COLUMNS

From the Editor’s Desk: Our Years with Wynne

Marlys Barker

My first general manager at the Nevada Journal, Annette Forbes — a native of Nevada who lives in nearby Ames — once told me: “Don’t ever worry about hiring people who are smarter than you. They’ll only make you look better.”

Those were sound words that I took to heart. I’ve hired many reporters over the years who were, no doubt, smarter than me — especially as I got older, because kids today are technologically tough to beat.

And then about 10 years back or so, I hired a person who I knew from the beginning was way smarter than me, Wynne Landgraf.

She was one of those “sciency” people who had retired from a long career with the NVSL lab. That’s a whole different kind of smart. Did I really want to bring someone that smart into my midst?

I called her to test it out on the phone, and I asked her right away, “Why would you want to come and work for a whole lot less money in a newspaper office?”

As most who know her can attest, she came back with a quick and decisive reply — because she’s never one to not have an answer. Her answer was, “I’m bored.” She went on to tell me that sitting at home, staring at the walls, just wasn’t her thing.

I hired her.

Her smarts were sometimes threatening to a few in the office — that’s back in the day when we had an office and people in it. We had a full-time reporter, part-time reporter, graphic artist, two ad sales people, our sports editor and myself. We were located in that cute little “house-like” office building across from the fire station at the time.

Wynne would come in promptly every day. In fact, in all our years together, I think she only called in sick maybe once. She was punctual, could work the flexible, part-time schedule I needed her to work and that’s how it all began.

Through those next few years the company moved our full-time sales rep to Ames and eliminated the part-time reporter position and the graphic arts position. By the time we moved uptown, it was down to just Wynne, Lauri Dodd (our inside sales rep), Joe Randleman (the sports guy), one full-time reporter who eventually was replaced by a half-time page layout person, the occasional summer intern and myself.

We loved being downtown again. I think Wynne liked being right up front by those big windows, where she could see who walked by at any given time and her plants had plenty of sunlight to absorb.

Wynne kept the plants and the front office going. She has always been organized to a T and efficient in whatever typesetting or proofing task that she was asked to do. Her smarts have been the “hidden magic” of our newspaper for a number of years. She’s caught a multitude of errors in copy and even in ads so that they never reached the light of day.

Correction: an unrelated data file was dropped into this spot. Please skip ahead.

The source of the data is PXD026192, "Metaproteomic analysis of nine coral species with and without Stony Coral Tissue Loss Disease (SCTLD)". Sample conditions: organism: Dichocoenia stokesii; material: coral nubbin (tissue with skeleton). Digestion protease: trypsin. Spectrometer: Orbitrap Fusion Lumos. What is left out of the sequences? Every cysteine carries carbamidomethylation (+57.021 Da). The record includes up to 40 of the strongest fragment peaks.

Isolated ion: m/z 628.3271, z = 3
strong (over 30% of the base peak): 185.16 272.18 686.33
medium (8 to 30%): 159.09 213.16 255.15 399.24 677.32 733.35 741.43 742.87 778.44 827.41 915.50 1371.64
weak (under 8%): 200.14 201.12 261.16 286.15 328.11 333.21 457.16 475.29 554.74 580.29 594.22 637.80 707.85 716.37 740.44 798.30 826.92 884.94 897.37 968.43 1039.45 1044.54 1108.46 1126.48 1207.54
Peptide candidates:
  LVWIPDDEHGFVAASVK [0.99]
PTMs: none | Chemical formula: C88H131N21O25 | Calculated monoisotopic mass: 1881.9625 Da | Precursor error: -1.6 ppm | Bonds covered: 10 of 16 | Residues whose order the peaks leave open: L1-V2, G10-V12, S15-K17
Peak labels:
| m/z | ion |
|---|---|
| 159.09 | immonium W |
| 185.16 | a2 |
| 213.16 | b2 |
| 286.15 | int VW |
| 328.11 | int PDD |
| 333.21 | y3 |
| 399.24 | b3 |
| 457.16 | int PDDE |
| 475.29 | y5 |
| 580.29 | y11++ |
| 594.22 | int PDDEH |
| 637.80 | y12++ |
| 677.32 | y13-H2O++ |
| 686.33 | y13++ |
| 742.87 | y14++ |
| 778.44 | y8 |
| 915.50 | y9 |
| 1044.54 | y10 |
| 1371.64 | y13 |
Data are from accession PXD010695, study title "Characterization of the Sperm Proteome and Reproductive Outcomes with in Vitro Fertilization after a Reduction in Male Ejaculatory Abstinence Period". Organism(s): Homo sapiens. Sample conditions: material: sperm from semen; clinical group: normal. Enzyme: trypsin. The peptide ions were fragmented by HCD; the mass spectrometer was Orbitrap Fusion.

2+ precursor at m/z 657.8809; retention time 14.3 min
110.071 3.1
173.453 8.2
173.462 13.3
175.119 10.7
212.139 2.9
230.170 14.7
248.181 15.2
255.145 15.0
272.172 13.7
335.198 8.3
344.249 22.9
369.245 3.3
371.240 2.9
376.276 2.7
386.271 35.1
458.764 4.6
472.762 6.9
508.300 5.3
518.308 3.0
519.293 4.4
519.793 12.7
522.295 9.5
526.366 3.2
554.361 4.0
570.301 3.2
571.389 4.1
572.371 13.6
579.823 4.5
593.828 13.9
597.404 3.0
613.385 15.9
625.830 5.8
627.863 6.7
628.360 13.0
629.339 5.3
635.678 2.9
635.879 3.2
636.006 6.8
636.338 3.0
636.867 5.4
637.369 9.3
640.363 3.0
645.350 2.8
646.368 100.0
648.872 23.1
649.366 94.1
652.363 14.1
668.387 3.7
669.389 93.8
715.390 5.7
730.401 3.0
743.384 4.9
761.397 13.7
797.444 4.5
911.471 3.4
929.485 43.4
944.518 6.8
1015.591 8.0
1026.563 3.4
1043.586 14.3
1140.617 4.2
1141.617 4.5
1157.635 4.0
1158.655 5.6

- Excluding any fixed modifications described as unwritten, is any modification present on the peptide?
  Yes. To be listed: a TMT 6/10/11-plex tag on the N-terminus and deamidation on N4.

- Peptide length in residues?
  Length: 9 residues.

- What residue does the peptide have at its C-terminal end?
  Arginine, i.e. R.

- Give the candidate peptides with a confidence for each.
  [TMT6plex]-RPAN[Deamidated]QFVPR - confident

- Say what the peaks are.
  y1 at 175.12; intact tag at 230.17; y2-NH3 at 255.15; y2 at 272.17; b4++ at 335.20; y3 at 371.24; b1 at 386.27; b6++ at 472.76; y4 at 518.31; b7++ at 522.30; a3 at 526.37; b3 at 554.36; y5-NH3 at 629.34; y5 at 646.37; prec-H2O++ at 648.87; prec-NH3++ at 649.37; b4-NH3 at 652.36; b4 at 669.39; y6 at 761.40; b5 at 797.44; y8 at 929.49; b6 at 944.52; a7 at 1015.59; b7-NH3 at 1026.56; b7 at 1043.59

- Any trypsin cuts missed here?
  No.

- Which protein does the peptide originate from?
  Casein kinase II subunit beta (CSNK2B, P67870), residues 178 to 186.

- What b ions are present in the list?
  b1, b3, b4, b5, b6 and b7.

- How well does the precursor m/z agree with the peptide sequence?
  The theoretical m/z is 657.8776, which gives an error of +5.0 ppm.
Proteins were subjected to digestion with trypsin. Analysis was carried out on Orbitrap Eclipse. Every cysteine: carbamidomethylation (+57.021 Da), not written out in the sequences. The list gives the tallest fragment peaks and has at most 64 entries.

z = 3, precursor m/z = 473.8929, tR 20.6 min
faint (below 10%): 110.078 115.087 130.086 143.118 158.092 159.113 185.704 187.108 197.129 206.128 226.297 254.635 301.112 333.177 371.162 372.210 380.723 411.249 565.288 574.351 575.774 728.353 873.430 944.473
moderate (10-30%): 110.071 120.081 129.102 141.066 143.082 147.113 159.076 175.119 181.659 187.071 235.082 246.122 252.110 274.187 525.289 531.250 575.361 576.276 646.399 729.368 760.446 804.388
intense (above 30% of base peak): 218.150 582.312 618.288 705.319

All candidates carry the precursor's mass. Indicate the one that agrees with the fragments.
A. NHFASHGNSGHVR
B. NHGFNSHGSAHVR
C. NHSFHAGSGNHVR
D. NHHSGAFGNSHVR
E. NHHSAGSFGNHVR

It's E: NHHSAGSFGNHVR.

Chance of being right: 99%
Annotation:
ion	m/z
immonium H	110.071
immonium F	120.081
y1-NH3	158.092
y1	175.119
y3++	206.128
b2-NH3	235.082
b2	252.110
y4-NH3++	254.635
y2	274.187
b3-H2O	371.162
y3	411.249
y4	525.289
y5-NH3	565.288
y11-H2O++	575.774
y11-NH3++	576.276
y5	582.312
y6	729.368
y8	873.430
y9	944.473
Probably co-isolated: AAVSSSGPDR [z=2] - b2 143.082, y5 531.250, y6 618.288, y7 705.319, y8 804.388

Sometimes she could be a little too forthright. “This sounds stupid,” she might say about something I’d written. Sometimes hearing that makes you feel awful, but I learned to realize that Wynne had mine, and all of our other writers’ best interest at heart. She might sometimes say things a little gruffly, but she was our biggest supporter, and just like a mom dressing her kids for church, Wynne always wanted us to look our very best in the print product.

Those of us who worked together in that last main street location for the Journal had great times, and we all have our own favorite memories about Wynne. We liked looking at her beautiful rock collection, some of which she showcased on her desk.

I personally loved that she was a jewelry maker in her spare time, and my Christmas presents from Wynne over the years have added some exquisite pieces to my necklace and earring collection.

I loved that many people in town accepted Wynne’s “tell it like it is” way of sharing something, and came in to ask for her help with any problems they were having getting the paper or whatnot, because they knew Wynne would take care of it for them. And she did!

When our office was closed several years ago, Lauri was moved to Ames, our layout person was eliminated and Joe, Wynne and I did most of our work from home. Wynne has continued, from her basement, to help Joe and myself get news items ready and proof stories and pages, so that we could put out the best product we were capable of printing.

This is Wynne’s last week with our newspapers. She is going to officially retire at the end of this week, and I guess, stare at the walls! Actually, she’s going to enjoy spending more time with Dennis, her partner, and with all her wonderful friends. And I hope one of those friends is me.

As most of you know, I’m going to be leaving the newspapers also in the coming weeks to pursue another career opportunity, but this column isn’t meant to go into my next phase of life. I want this column to honor Wynne for all the hours she’s put in making the rest of us look our best.

Wynne, many thanks to you for everything. Enjoy your retirement!

Marlys Barker is editor of the Nevada Journal and Tri-County Times.